Securing advertising income in a massively competitive environment requires smart strategy and good delivery – by Ed Hatton
An entrepreneur wants to approach businesses to advertise on his free business listing website. He has all the stats of how many visitors he has to his site but he doesn’t know what angles to use.
This entrepreneur has chosen the online sector for his new business. One of the key issues is the speed of development; new innovations change the landscape all the time. Another risk is the extent of the competition. There are thousands of directories, and hundreds of search engines, all trying to attract people searching for information or potential suppliers.
In this heated environment it is easy to focus on the measures that the industry uses – page impressions, unique visitors and click-throughs. But these are only measurements of traffic. The entrepreneur’s business must find and address a need profitably if it is to survive and prosper. All the visitors in the world mean nothing unless visitors use the information from the directory to buy or enquire about services. Similarly companies listing on his directory are there to source new enquiries which they can turn into business opportunities.
So now the question becomes ‘how can this directory generate business opportunities for the business listed?’ This must be done in a highly competitive environment with industry giants and thousands of small competitors trying to do the same.
Look for competitors weaknesses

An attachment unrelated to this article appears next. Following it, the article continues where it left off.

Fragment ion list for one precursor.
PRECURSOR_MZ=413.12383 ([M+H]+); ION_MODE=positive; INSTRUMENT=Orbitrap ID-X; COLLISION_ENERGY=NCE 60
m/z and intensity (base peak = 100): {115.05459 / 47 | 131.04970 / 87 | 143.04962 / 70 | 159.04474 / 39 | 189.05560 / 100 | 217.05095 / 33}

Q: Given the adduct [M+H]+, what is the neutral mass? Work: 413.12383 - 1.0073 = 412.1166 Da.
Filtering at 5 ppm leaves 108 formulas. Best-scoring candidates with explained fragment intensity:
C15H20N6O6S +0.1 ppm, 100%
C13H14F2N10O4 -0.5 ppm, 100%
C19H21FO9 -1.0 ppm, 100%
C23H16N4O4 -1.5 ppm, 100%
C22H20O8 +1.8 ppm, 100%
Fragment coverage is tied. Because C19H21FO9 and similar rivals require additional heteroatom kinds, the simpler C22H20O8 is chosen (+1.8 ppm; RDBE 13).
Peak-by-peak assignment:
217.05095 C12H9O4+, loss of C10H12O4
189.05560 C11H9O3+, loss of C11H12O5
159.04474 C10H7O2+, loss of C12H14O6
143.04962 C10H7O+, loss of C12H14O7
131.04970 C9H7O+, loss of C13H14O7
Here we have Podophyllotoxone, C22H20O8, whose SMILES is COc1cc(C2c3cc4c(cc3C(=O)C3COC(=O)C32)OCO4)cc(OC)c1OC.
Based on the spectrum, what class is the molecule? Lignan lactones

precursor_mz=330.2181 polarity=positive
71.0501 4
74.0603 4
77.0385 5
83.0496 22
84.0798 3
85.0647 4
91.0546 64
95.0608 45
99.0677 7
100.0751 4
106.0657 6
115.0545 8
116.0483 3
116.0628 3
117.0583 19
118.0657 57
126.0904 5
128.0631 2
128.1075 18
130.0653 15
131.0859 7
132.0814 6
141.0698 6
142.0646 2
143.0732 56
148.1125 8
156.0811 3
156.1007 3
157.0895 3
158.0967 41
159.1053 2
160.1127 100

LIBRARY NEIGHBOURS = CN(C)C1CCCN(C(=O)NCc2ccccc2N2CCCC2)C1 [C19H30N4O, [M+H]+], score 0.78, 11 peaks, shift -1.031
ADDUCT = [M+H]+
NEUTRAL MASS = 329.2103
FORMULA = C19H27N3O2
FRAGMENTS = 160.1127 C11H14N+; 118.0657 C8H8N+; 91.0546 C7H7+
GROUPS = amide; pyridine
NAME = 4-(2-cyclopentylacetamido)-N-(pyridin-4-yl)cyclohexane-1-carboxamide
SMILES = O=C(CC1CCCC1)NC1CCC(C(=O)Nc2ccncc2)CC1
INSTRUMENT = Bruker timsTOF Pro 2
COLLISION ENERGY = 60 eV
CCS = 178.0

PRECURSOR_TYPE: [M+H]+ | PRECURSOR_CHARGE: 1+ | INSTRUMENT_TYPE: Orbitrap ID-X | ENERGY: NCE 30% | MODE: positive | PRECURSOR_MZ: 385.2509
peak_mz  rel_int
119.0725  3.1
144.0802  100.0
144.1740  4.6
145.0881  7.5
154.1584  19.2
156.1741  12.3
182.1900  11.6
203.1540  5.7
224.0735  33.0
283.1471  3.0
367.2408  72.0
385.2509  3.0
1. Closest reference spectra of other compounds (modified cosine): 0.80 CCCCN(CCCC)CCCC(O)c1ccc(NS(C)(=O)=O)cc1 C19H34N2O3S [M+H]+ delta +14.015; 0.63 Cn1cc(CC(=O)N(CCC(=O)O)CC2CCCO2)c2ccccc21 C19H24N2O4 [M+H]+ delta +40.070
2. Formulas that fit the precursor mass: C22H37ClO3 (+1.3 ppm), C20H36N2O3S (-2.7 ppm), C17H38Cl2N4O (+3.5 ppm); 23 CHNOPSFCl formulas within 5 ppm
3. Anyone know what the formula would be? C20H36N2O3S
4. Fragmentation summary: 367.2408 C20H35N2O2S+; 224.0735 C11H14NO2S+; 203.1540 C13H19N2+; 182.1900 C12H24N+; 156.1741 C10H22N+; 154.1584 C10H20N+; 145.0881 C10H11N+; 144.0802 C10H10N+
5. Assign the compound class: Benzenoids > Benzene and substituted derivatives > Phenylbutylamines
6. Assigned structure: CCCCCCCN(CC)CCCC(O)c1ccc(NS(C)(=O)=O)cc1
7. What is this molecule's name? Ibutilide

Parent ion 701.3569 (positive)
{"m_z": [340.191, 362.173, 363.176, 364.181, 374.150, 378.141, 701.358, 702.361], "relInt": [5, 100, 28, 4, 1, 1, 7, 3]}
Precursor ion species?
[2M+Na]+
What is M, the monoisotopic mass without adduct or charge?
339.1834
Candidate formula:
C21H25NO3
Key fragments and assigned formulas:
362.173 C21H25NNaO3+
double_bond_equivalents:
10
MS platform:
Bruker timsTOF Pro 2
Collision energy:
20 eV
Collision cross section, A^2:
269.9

Big information dispensers frequently deliver too much information. Also the results they display in the first few pages are those with popular websites and good search engine optimisation rather than their merit for a task. For instance a Google search for ‘lawyers in Krugersdorp’ restricted to South African web sites returns 5,840 results, and the first page shows more directories and lawyers in other cities. This entrepreneur could look for ways of providing more accurate information, displayed in a neutral order.
Finding a defensible niche is a very established marketing strategy and can be applied to internet based businesses. There are excellent South African niche directories for accommodation, geographical areas, and political parties. Operating in a niche market is easier than trying to compete with the large established services.
A key aspect of success in this business is the credibility of the directory itself, or the organisation behind it. The entrepreneur will need to identify how he can develop the credibility and reputation of his brand to leverage this factor, and this will be easier to achieve in a defined niche, like a type of service or a geographic area.
The business has to make money, and the business model in this case is to offer advertising space to companies that have listed on the directory. The first step is to show them that being in the directory serves their purpose by bringing in new enquiries. Once achieved the entrepreneur needs to construct a convincing argument that advertising will increase that business benefit and be cost effective. If all of these statements are true then paid advertising will inevitably follow.
Finally in this, as in every business, if all the strategies do not bring sustainability or evidence of profit, the entrepreneur needs to look himself in the eye and ask the question ‘has the horse died?’ If the business shows no sign of success despite all the best efforts and advice, then it may be time to find another horse. If this is the sad case then this decision needs to be made before the devastation left in the wake of a business failure puts him off further entrepreneurial activity.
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